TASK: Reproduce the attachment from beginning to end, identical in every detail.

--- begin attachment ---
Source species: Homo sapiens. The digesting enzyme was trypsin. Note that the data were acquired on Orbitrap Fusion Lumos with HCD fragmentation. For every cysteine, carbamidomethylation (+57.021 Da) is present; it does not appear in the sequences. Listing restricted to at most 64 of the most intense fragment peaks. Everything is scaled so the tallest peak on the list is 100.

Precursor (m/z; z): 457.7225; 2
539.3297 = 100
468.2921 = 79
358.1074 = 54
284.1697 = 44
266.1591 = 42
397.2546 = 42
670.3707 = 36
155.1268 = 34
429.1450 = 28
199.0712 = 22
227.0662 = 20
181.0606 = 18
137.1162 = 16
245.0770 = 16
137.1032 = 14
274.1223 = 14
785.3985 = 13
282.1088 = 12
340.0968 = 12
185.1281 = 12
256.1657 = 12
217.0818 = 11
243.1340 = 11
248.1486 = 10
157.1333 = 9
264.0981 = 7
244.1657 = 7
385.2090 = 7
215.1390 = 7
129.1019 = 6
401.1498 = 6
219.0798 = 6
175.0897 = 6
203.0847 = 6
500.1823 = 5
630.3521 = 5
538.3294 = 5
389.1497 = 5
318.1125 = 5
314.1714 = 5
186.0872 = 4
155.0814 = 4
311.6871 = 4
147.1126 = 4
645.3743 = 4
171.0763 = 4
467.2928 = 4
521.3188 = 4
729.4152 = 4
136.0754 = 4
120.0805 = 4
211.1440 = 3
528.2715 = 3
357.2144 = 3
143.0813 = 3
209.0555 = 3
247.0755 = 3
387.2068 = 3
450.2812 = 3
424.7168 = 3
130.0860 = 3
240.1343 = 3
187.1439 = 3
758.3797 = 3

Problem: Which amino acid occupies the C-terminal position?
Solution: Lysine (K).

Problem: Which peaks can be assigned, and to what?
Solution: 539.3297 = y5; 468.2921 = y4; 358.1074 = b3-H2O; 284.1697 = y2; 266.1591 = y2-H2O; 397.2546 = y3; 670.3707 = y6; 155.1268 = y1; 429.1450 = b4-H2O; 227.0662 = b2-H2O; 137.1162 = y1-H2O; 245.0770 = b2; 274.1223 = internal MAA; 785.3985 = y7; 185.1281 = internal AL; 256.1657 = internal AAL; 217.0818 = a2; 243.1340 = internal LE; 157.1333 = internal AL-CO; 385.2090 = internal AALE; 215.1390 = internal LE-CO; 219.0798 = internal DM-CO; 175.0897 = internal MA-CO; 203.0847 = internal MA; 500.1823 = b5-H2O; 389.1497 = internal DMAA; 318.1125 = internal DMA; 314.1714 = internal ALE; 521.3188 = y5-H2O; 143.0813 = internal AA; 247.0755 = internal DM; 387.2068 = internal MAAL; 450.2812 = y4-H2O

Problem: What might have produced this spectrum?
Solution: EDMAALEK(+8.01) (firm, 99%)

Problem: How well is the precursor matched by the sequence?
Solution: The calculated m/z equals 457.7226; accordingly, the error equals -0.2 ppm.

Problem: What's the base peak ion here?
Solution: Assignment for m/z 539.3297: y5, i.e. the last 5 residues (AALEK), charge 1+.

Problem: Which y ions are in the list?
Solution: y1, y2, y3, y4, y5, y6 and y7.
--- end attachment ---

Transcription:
Source species: Homo sapiens. The digesting enzyme was trypsin. Note that the data were acquired on Orbitrap Fusion Lumos with HCD fragmentation. For every cysteine, carbamidomethylation (+57.021 Da) is present; it does not appear in the sequences. Listing restricted to at most 64 of the most intense fragment peaks. Everything is scaled so the tallest peak on the list is 100.

Precursor (m/z; z): 457.7225; 2
539.3297 = 100
468.2921 = 79
358.1074 = 54
284.1697 = 44
266.1591 = 42
397.2546 = 42
670.3707 = 36
155.1268 = 34
429.1450 = 28
199.0712 = 22
227.0662 = 20
181.0606 = 18
137.1162 = 16
245.0770 = 16
137.1032 = 14
274.1223 = 14
785.3985 = 13
282.1088 = 12
340.0968 = 12
185.1281 = 12
256.1657 = 12
217.0818 = 11
243.1340 = 11
248.1486 = 10
157.1333 = 9
264.0981 = 7
244.1657 = 7
385.2090 = 7
215.1390 = 7
129.1019 = 6
401.1498 = 6
219.0798 = 6
175.0897 = 6
203.0847 = 6
500.1823 = 5
630.3521 = 5
538.3294 = 5
389.1497 = 5
318.1125 = 5
314.1714 = 5
186.0872 = 4
155.0814 = 4
311.6871 = 4
147.1126 = 4
645.3743 = 4
171.0763 = 4
467.2928 = 4
521.3188 = 4
729.4152 = 4
136.0754 = 4
120.0805 = 4
211.1440 = 3
528.2715 = 3
357.2144 = 3
143.0813 = 3
209.0555 = 3
247.0755 = 3
387.2068 = 3
450.2812 = 3
424.7168 = 3
130.0860 = 3
240.1343 = 3
187.1439 = 3
758.3797 = 3

Problem: Which amino acid occupies the C-terminal position?
Solution: Lysine (K).

Problem: Which peaks can be assigned, and to what?
Solution: 539.3297 = y5; 468.2921 = y4; 358.1074 = b3-H2O; 284.1697 = y2; 266.1591 = y2-H2O; 397.2546 = y3; 670.3707 = y6; 155.1268 = y1; 429.1450 = b4-H2O; 227.0662 = b2-H2O; 137.1162 = y1-H2O; 245.0770 = b2; 274.1223 = internal MAA; 785.3985 = y7; 185.1281 = internal AL; 256.1657 = internal AAL; 217.0818 = a2; 243.1340 = internal LE; 157.1333 = internal AL-CO; 385.2090 = internal AALE; 215.1390 = internal LE-CO; 219.0798 = internal DM-CO; 175.0897 = internal MA-CO; 203.0847 = internal MA; 500.1823 = b5-H2O; 389.1497 = internal DMAA; 318.1125 = internal DMA; 314.1714 = internal ALE; 521.3188 = y5-H2O; 143.0813 = internal AA; 247.0755 = internal DM; 387.2068 = internal MAAL; 450.2812 = y4-H2O

Problem: What might have produced this spectrum?
Solution: EDMAALEK(+8.01) (firm, 99%)

Problem: How well is the precursor matched by the sequence?
Solution: The calculated m/z equals 457.7226; accordingly, the error equals -0.2 ppm.

Problem: What's the base peak ion here?
Solution: Assignment for m/z 539.3297: y5, i.e. the last 5 residues (AALEK), charge 1+.

Problem: Which y ions are in the list?
Solution: y1, y2, y3, y4, y5, y6 and y7.